Art for issue five is by Max Dunbar and Greg Hyuk Lim while art for issue six is by Valerio Schiti. All are excellent.
That's strange, didn't this article say Tony doesn't appear in 6 at all? In any case, Arcade or none, it wouldn't work with a scribe as wretched as Slott helming it.

The following clip about Nightwing is also absurd:
NIGHTWING 52 and 53 (DC, $3.99) Batman’s first Robin, Dick (now calling himself Rick after decades of jokes) Grayson, is starting a new life after a gunshot to his head has taken away a big chunk of his memory. He’s driving a cab in Bludhaven, a city so nasty Gothamites avoid it, and building a new life without costumes. Writers Scott Lobdell and Fabian Nicieza with artist Chris Mooneyham are creating a fascinating new world for the character. It’s the best he’s been portrayed in a long time.
This doesn't sound very interesting either, since it draws from Heroes in Crisis, now shaping up as one of the most awful "events" next to Identity Crisis. But, how interesting two former X-Men writers are behind this latest misuse of the former Teen Wonder, yet they seem to put him in a role removed from crimefighting? Maybe under better circumstances not connected with Tom King's atrocity, there would've been some potential, but in the confines of the current status quo, no chance. Now, what's next:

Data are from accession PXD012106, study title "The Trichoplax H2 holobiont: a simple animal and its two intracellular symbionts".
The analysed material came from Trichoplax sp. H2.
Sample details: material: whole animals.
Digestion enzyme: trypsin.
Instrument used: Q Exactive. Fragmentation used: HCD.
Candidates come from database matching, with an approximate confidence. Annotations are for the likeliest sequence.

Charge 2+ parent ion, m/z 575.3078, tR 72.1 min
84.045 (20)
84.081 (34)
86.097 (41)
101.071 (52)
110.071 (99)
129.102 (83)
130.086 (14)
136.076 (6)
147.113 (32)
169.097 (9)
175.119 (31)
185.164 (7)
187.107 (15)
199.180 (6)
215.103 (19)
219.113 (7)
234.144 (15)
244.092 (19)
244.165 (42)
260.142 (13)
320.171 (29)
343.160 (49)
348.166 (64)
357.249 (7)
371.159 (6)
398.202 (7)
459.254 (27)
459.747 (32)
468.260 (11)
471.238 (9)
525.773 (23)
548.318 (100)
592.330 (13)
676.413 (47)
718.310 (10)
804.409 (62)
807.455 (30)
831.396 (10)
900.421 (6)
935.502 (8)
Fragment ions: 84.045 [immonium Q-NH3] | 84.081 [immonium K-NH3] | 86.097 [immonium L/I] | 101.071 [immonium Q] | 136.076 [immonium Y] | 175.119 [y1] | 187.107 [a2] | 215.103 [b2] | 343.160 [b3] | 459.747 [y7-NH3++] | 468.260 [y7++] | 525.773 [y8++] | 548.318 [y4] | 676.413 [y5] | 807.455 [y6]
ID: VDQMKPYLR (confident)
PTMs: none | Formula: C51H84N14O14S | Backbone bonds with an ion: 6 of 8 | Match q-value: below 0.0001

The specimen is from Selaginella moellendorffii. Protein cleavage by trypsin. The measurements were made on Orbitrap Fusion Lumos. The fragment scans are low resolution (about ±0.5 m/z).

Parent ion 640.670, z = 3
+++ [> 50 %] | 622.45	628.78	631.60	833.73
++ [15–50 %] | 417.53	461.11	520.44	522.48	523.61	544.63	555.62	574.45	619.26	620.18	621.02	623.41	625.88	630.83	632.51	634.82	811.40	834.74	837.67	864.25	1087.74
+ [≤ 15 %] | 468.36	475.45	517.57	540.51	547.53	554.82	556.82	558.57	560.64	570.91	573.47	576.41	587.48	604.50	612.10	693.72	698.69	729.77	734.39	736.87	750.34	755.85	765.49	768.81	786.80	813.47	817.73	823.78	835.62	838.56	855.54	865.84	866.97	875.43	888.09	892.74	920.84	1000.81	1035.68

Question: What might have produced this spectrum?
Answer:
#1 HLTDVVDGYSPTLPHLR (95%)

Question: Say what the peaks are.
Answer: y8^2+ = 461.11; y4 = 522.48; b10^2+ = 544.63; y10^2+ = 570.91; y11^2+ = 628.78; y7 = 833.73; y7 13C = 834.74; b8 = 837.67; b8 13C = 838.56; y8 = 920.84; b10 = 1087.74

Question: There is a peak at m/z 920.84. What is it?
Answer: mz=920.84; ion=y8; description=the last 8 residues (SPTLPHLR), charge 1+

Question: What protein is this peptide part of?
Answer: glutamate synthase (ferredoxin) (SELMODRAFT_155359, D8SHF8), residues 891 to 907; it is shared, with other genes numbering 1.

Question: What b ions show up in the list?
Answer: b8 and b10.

DOOM PATROL No. 12 (DC/Young Animal, $3.99) Really? Why call a book “Doom Patrol” and then not feature the team at all? These are new characters in a horror and sorcery saga that put me right to sleep. The title bears no relation to the Doom Patrol. Pass.
I guess this can sum up where the DCU is headed next under DiDio's catastrophous management. This is one sentiment I can agree with on principle, but if the writer's going to sugarcoat the situations with IM and Nightwing, then I don't see why he'd lament this mess.
Also enjoying “The Sentry” (MARVEL, $3.99) exploring the backstory of Marvel’s near omnipotent character. Also excellent is DC’s almost female-heavy version of The Titans (DC, $3.99). The new team does not have stalwarts like the currently dead Kid Flash or Arsenal or the amnesiac Nightwing, but does feature Raven, Donna Troy, Beast Boy and Aqualad (Tempest) with some help from Miss Martian and Steel’s daughter, also called Steel.
Doesn't sound like somebody was ever a fan of Roy Harper and Wally West, the latter whose offensive death is canon in the latest Flash issues too. As for having a lady-heavy cast in the Titans, it would've been far more welcome if that too weren't connected with a story as repellent as Heroes in Crisis.

Also, notice that the prices are all just a penny short of 4 dollars? One more reason why it's not worth buying all this tommyrot. And again, if Marvel's sticking with the Arno Stark retcon in IM, they're only keeping the worst elements of recent in place to the detriment of Stan Lee's hard work in the past.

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Dunno, they can't do worse than what they did to Tony ever since Bendis came into the picture, right?

Did you ever like the original Arno Stark?